List of Kitchen Utensils Every Cook Should Have or Receive as a Gift
Basic Kitchen Utensils
If a fire destroyed my kitchen, here are the first items I would wish to replace. A lot of extras can fancy up one’s meal preparation, but these basic eight will get any cooking job done.
The List of 8 Essential Cooking Utensils
- Quality cutting knife
- Measuring cups and spoons
- Microwave and conventional oven- capable casserole dish with lid
- One big pot with lid
- One frying pan with lid
- Colander (metal)
- Long large stirring spoon and a turner/flipper
Quality Cutting Knife
I fought the idea that “you get what you pay for” in the kitchen knife department for a long time. However, I finally needed to concede it is true. Between using bargain-store steak knives to try to chop crunchy vegetables and fruit and then buying a Cutco knife to support the seller (someone from my place of worship), I learned the difference between tearing at food and cutting it. All you NEED is one knife. Sure, they make all sorts of specialty ones, but just get a basic mid-sized knife. This should be possible for under $150 USD. Then, care for it and it will not let you down.
Measuring Cups and Spoons
If you are going to follow recipes from your computer or food network television programs or even passed down from your family, most give specific amounts of the ingredients to be used. Don’t fake it. Just buy the tools and use them. These can be gotten very inexpensively.
Casserole Dish with Lid which is Microwave and Conventional Oven-Capable
Most of the computer-using world is also a microwave oven using world. I love the way vegetables can be steamed in a microwave. Also, microwaves are grand for melting or softening butter and reheating casserole dishes. Therefore, it behooves one to own a proper receptacle for the microwave. The lid is for steaming, since there is a concern these days about using plastic wrap and having some chemicals leach into the food. The reason it should also work inside a conventional oven is because you may want to make those baked beans or chicken casserole the old-fashioned way. Choose the largest size that will fit in your microwave oven.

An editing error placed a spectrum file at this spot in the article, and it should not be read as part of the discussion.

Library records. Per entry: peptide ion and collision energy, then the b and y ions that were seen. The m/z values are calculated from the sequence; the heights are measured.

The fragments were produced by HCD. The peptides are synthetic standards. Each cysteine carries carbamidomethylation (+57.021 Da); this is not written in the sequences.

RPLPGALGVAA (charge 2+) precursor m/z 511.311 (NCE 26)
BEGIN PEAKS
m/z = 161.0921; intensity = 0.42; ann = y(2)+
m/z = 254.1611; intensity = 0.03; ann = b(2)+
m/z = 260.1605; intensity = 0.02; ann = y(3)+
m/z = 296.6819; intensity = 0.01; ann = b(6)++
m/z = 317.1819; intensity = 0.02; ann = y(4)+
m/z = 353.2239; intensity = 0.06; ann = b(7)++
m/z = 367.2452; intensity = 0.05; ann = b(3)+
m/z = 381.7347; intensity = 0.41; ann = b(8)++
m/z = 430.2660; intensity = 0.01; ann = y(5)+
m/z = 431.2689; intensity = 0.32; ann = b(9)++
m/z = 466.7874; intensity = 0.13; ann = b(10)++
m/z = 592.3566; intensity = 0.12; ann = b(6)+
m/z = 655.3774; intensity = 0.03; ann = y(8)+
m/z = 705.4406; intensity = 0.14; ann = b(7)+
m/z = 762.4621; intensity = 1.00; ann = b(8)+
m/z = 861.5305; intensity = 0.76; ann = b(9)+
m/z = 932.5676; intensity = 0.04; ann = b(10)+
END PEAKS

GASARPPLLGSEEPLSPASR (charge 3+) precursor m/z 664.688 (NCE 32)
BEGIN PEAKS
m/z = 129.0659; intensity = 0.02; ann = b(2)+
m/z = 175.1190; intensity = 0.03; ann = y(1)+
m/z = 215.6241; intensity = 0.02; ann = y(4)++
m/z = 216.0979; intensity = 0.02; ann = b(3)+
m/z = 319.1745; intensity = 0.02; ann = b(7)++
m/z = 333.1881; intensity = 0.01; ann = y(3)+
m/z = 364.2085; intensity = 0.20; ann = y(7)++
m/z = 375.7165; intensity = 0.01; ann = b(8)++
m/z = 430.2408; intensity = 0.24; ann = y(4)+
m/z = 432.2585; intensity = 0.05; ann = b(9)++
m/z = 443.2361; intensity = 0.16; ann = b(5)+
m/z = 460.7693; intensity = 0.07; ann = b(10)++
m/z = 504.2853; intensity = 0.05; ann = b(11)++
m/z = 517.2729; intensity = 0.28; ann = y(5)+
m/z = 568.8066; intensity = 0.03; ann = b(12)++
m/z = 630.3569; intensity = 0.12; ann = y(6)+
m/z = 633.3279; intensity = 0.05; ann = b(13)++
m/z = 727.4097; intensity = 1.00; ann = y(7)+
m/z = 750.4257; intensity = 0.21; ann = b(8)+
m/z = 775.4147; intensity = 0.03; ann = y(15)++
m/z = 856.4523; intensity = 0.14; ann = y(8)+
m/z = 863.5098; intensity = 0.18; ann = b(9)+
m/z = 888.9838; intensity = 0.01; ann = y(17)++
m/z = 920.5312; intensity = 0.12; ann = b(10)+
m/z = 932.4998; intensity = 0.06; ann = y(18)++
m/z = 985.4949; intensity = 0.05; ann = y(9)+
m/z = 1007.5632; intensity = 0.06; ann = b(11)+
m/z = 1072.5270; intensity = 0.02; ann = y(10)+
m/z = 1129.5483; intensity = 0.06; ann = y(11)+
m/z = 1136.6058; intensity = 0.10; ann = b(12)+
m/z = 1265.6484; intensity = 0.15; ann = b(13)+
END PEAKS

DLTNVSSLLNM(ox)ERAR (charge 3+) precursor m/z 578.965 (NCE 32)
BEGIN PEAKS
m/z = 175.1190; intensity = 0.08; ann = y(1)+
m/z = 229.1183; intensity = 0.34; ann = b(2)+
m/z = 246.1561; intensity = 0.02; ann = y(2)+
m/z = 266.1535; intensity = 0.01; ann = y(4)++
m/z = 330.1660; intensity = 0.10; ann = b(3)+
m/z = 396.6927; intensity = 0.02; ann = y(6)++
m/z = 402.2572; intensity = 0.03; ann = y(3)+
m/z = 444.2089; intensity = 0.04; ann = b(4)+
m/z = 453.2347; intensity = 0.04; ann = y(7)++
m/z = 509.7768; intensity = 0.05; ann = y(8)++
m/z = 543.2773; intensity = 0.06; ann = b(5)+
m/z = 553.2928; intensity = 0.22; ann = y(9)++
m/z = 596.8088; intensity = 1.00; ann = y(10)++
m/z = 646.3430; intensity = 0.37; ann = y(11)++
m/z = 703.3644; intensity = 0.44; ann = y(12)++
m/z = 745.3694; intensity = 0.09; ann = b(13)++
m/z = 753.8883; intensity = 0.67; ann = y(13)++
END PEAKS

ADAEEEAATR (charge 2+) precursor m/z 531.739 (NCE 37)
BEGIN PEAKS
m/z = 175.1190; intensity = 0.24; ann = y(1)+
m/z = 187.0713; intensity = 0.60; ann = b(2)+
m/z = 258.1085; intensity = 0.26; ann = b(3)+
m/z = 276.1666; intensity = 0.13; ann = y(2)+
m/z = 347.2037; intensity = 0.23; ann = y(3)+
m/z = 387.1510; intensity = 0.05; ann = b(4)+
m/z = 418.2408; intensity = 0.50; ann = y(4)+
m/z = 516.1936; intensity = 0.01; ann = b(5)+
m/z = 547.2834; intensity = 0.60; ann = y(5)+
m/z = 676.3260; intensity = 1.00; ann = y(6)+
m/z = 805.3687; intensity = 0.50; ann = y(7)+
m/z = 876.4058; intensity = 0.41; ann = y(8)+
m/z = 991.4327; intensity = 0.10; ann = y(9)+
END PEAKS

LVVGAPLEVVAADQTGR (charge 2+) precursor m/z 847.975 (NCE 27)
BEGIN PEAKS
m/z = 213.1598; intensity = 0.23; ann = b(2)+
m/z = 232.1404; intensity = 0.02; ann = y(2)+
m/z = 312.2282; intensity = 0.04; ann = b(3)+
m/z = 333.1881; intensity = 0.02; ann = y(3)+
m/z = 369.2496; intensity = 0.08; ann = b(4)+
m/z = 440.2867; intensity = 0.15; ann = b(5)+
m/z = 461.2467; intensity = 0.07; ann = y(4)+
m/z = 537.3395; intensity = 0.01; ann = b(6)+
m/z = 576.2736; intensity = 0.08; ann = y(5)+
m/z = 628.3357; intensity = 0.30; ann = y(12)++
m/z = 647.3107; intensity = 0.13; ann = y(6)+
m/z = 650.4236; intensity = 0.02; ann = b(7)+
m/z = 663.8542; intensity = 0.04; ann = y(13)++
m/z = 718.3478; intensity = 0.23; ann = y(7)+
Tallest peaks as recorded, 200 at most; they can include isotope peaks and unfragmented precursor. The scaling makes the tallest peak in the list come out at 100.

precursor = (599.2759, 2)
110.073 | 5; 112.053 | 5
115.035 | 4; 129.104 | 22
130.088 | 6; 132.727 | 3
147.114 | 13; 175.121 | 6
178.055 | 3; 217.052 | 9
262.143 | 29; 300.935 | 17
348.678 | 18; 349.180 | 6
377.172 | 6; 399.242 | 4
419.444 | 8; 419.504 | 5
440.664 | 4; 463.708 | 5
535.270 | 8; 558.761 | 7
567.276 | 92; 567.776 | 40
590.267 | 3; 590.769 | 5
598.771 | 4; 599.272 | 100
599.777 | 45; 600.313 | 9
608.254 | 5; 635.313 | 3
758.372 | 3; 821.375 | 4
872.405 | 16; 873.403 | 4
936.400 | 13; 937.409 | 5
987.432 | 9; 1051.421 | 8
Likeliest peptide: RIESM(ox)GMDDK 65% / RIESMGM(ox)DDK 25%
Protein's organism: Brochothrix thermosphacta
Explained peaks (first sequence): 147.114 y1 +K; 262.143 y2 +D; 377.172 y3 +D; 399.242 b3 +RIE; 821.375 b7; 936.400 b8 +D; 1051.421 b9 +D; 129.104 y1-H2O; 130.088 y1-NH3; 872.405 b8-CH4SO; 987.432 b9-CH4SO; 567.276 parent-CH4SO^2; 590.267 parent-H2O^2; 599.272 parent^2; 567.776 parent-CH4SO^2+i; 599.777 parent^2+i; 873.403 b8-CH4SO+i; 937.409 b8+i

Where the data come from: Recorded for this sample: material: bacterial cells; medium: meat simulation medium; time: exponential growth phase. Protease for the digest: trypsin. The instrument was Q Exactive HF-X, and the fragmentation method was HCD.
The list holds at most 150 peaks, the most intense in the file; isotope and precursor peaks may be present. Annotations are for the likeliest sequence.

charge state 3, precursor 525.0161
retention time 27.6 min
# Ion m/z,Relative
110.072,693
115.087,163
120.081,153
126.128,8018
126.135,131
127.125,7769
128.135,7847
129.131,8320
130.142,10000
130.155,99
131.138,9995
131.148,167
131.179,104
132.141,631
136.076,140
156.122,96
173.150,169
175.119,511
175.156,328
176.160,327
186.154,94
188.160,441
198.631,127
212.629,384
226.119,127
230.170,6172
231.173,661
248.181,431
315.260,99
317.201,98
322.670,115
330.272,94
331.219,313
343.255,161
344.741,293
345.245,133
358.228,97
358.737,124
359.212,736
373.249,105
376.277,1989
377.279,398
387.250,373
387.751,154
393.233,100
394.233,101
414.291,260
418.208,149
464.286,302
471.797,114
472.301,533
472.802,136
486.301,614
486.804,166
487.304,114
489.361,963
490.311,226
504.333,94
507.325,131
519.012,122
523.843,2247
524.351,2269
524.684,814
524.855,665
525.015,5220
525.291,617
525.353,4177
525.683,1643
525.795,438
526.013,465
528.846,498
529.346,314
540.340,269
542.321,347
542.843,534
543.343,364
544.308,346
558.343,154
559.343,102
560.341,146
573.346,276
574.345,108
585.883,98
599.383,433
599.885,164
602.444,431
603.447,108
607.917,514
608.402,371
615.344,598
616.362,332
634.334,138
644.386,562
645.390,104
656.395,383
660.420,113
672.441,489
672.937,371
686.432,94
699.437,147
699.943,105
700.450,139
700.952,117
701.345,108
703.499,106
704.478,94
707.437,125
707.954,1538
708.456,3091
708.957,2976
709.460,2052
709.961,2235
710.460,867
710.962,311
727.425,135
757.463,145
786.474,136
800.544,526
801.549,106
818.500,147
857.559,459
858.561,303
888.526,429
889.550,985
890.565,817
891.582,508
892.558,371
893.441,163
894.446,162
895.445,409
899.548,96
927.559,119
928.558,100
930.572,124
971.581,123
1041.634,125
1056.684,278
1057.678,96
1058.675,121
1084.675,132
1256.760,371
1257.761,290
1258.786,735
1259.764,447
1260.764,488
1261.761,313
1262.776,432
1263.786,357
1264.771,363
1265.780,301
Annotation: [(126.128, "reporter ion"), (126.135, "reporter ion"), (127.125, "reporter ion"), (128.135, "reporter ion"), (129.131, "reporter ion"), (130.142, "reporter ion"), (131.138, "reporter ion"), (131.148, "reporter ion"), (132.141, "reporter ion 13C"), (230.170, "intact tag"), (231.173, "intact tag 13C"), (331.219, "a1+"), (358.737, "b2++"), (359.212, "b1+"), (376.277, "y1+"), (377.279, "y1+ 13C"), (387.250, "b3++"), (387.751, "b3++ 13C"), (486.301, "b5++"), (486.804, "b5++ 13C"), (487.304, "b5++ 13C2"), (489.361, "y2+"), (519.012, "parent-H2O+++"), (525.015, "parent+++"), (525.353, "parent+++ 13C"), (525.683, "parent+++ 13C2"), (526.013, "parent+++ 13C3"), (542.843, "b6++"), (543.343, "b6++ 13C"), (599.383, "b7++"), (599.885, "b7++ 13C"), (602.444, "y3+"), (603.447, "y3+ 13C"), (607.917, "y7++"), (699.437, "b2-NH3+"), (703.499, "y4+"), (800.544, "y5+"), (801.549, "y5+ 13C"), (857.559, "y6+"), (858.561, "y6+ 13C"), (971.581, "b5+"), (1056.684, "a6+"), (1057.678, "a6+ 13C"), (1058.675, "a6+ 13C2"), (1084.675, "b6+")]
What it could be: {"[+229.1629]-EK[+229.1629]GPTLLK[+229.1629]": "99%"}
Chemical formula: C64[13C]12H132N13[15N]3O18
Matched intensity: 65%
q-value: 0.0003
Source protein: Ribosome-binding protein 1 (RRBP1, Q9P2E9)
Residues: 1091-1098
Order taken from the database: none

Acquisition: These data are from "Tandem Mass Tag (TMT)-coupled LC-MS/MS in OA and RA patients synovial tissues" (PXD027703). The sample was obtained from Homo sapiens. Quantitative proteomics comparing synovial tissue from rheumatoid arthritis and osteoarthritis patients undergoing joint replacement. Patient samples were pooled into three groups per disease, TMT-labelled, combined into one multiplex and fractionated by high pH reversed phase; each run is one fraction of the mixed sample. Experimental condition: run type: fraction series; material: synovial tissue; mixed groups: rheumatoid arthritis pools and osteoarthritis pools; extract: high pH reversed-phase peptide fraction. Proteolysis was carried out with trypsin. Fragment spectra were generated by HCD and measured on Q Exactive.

One Big Pot with Lid
How big is big? This depends on the size of your stove burners and the number of people you will want to be able to serve on a semi-regular basis. For the sort of entertaining I like to do, a 5-quart pot is too small. However, it may be perfect for you. Picture a gathering for which you want to make a nice pot of chili or soup. Then, shop for the pot that would be adequate for your imaginary group. Make sure it has a lid for the same steaming need described above.
One Frying Pan with Lid
Once again, the size depends on the considerations of burner bigness and how many people will be served. My largest stove burner is about 9 inches in diameter, but a 9-inch pan looks so puny. I can go only a little larger, though, because what is the usefulness of a frying pan that is not receiving heat? For a frying pan, the lid serves to not only retain heat, but also to prevent splatters and grease burns.
Colanders are fabulous. They can hold produce fresh from your own garden and hold those fruit and veggies for rinsing. Salad greens, potatoes, strawberries, apples – you name it and a first rinse is very easy with a colander. Also, they are great for draining food cooked in water. Picture the huge pot of pasta. When the pasta is done, you pour it all into a colander in the sink made of metal or any substance which can withstand boiling water. Then pour the drained noodles into the serving bowl. Easy peasy, as my niece would say.
For your fresh cheese coatings on a hot dish or finely chopped veggies or fruit for a salad, this is the basic tool. You do not need a fancy electric spinning thingamabob.
Long Large Stirring Spoon and a Turner/Flipper
You won’t get far with your pot and pan, if you can’t stir or turn the food that is in it. One or two spoons and flippers will suffice.
Do not sweat having fancy kitchen apparatuses. These utensils are the essentials. Enjoy your cooking!
Photo and text copyright 2012 Maren E. Morgan.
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